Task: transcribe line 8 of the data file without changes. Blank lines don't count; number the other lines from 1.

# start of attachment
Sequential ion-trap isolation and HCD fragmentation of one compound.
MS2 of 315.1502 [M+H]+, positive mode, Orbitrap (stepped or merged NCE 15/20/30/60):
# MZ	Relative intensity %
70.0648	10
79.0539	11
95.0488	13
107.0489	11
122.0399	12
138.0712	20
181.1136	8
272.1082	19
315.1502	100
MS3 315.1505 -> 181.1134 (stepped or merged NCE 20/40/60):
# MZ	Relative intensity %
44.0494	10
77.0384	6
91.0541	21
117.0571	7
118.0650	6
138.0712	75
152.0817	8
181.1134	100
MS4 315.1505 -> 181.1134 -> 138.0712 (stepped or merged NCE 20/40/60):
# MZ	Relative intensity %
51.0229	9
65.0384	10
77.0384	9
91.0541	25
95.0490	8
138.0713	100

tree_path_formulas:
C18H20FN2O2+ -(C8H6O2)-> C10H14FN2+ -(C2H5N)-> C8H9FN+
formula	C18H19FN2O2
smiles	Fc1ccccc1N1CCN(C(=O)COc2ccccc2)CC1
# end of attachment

122.0399	12